Skinny Daily Post

Invincible.

This is not something I’m proud of. As I approach the 4th anniversary of my surgery, I’ve been examining what’s been going on. Eating is, although not perfect, coming along. Exercise could be better, but again, I’m aware of it and am working on making changes.

The biggest area for improvement, however, lies in the vitamin supplementation. I’ve known for awhile – more than a year, in fact – that my iron stores are gone, and my B12 levels can drop to below normal (WAY below normal, in fact). I ran out of B12 months ago, and have not remembered to buy it. But perhaps even worse, I’ve had a new box of easily absorbed iron [the type given to people with end stage renal disease] that I’ve been ignoring.

Even sorrier to report (see? we’re really doing true confessions here!), I’ve been feeling it. No energy. Low stamina. Brain fog. Difficulty in coping with stress, even though some days it’s doubtful that ANYONE other than a saint could cope with the stress.

So, something had to change. Over the weekend, I’m happy to report that I laid in a supply of chewable B12 plus liquid B complex, and that I’ve been taking both regularly. But that iron!!!!

It was time to ask for help. Remember the mention of my colleague Michael? The man who proudly says that he has no issues with eating and is a body builder in perfect condition? Despite these ‘perfections,’ he’s a very kind, supportive person. I handed over the iron capsules and asked him to give me one twice a day. And not to let me argue him out of it or walk away.

So, first thing in the morning, he OPENS THE BLISTER PACK and either hands it to me or leaves it on my desk. The fact that he opens it means that I can’t ignore it. And he repeats this in the late afternoon. I’m not sure how he remembers to do this, and I’ll never know what made him realize that opening it was the right thing to do, but trust me, I’m grateful.

It’s humbling to let go like this, to confess my weakness and my needs, and to ask for help. However, let’s face facts. If I continued to struggle with this simple task, no matter what the reasons could be, the consequences will be serious. It was starting already.

So, a little creativity, a huge amount of honesty, and the kindness of someone else are all going a long way to improving my health. I’m grateful. VERY grateful.

8 thoughts on “Being Creative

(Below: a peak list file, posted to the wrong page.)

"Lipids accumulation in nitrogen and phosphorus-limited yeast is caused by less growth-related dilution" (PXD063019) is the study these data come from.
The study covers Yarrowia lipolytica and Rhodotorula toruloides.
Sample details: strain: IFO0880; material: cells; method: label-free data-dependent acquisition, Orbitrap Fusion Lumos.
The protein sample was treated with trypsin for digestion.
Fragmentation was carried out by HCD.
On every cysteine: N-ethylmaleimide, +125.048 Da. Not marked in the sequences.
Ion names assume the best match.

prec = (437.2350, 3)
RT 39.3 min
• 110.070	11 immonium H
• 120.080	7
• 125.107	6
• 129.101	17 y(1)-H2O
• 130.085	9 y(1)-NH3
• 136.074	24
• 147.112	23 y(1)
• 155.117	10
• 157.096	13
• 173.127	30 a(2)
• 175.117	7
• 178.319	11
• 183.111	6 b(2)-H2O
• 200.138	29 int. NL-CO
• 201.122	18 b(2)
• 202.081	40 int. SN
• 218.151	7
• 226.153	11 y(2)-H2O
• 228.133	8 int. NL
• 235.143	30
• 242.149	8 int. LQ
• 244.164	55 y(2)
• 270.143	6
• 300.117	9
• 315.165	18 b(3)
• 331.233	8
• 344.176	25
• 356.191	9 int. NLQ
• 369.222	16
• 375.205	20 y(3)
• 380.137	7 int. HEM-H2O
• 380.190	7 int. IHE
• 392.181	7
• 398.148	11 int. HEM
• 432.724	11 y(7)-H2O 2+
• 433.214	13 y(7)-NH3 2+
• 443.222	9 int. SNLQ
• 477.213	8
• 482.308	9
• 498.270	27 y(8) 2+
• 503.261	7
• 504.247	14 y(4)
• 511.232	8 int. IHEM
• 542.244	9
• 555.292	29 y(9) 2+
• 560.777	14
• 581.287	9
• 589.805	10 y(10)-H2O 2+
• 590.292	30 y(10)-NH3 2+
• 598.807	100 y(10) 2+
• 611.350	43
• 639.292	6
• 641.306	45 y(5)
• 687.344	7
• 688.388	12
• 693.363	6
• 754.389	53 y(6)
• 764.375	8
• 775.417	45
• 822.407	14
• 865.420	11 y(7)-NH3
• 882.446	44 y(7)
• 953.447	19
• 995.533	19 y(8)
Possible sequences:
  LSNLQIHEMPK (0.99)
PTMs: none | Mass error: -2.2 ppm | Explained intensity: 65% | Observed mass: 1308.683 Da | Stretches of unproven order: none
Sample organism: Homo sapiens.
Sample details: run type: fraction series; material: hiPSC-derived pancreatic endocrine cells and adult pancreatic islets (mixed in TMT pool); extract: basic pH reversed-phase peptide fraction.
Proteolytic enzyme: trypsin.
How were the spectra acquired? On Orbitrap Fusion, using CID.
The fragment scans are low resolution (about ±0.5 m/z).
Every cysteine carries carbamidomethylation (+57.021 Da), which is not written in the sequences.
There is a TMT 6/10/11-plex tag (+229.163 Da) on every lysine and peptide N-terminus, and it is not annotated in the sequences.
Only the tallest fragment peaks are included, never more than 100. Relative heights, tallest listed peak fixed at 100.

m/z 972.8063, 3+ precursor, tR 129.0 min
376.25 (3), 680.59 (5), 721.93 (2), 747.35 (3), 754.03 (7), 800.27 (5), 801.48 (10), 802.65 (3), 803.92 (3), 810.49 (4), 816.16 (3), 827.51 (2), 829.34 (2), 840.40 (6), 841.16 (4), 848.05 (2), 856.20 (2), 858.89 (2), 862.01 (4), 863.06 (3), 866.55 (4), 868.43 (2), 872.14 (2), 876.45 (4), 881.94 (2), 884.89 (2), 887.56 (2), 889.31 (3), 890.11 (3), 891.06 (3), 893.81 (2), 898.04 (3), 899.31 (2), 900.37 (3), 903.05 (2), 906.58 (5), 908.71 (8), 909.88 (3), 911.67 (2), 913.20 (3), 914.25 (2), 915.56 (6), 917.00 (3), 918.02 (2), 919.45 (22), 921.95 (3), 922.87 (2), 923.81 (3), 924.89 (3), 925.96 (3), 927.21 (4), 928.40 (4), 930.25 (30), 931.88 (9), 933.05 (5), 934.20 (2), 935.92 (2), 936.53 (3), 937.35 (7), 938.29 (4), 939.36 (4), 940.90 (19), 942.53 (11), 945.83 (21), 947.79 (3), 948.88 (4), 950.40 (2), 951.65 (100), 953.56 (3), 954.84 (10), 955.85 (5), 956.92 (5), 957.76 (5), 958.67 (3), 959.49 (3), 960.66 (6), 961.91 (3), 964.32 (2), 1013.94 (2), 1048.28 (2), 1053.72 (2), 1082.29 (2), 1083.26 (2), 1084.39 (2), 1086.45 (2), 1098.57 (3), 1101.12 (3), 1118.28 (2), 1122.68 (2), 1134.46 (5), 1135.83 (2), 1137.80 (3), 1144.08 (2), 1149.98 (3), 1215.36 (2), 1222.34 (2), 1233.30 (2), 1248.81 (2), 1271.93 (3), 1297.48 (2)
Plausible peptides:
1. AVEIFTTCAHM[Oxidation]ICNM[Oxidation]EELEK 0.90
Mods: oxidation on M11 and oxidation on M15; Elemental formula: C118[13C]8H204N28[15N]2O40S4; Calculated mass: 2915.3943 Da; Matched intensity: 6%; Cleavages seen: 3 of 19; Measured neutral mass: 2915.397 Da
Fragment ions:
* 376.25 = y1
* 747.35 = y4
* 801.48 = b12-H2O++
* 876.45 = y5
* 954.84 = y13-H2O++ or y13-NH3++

1. Laura says:

    Jane – it is always harder to be vulnerable, especially in front of those who are seemingly perfect in many areas, so it’s HUGE that you opened up to your colleague and wonderful he is helping you.

    I have always found I was inspired more by those who confessed weaknesses and continued moving forwarding then by someone who seemed to never have a problem. We all need to see each other’s humanity to help one another.

    Laura

  2. LA says:

    That is terrific that you have a support person like that. That is great.

  3. stretch says:

    Hi Jane,

    I too, “forget” my vitamins…and I know they are important, esp my bloodbuilder iron and my b12s. Maybe I dislike spending $30 on Co Q 10, maybe… I don’t know why I let days go by without replenishing my supplies… why I skip days… and days…
    Supplements are important, and way cheaper than lots of other purchases we justify.

    Putting our health first …why do we have trouble with this?

  4. Quinn says:

    aawwwwwwwwwwwwww!

    I think it’s sweet that this bodybuilder type is helping you out. And in such a non-agressive way! Opening the blisterpak and then leaving it there for you. What a honey.

    Asking for help is okay, Jane. Really, it is. As my dear dad used to say, “Most people are pretty nice.” And they loooove to help out. (Remember the response of ordinary people to the tsunami last year? And Katrina?) It’s one of the pleasanter methods that we humans use to make the connections needed for community.

    Let people help you.

  5. jane says:

    and a PS. he’s 34 years old and unmarried. unattached. anyone interested???

  6. Mj says:

    Congratulations on recognizing your need and finding a creative (and supportive!) way to fill it. And kudos to Michael, for being such a good friend!

    My vitamin/supplement-taking tends to be haphazard – definitely something that I, too, need to address if I am to receive maximum benefit.

    Perhaps there’s a “Michael” I haven’t identified yet…

  7. Jonathan says:

    Jane — Wellbutrin pulled me out of a deep, deep depression two years ago. When I take it consistently, it staves off the chemical depression that I find so debilitating. So explain to me why I find it sooooo hard to remember to take it every day? I don’t have a ‘Michael’ so I use an alarm on my cell phone that goes off at 5 p.m. every day, and I keep a stash of the meds at work, in my briefcase, at home, etc. No excuses!!

    -J

  8. jane says:

    wellbutrin and i are VERY good friends, and i take mine every blessed morning, along with my multivitamin and a couple of other things.

    i think you need a MICHAEL. he can be a PIA, but he’s well-meaning, funny, and kind. if only he weren’t so darn perfect about eating and exercise!!!!!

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